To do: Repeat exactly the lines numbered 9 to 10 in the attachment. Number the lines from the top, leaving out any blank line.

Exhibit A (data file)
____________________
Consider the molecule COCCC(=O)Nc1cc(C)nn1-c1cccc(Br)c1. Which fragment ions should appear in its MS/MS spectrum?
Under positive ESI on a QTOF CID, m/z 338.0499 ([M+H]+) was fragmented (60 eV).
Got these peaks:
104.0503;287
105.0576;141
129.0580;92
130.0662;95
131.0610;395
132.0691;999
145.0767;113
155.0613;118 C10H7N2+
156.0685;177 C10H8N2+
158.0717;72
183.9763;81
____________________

132.0691;999
145.0767;113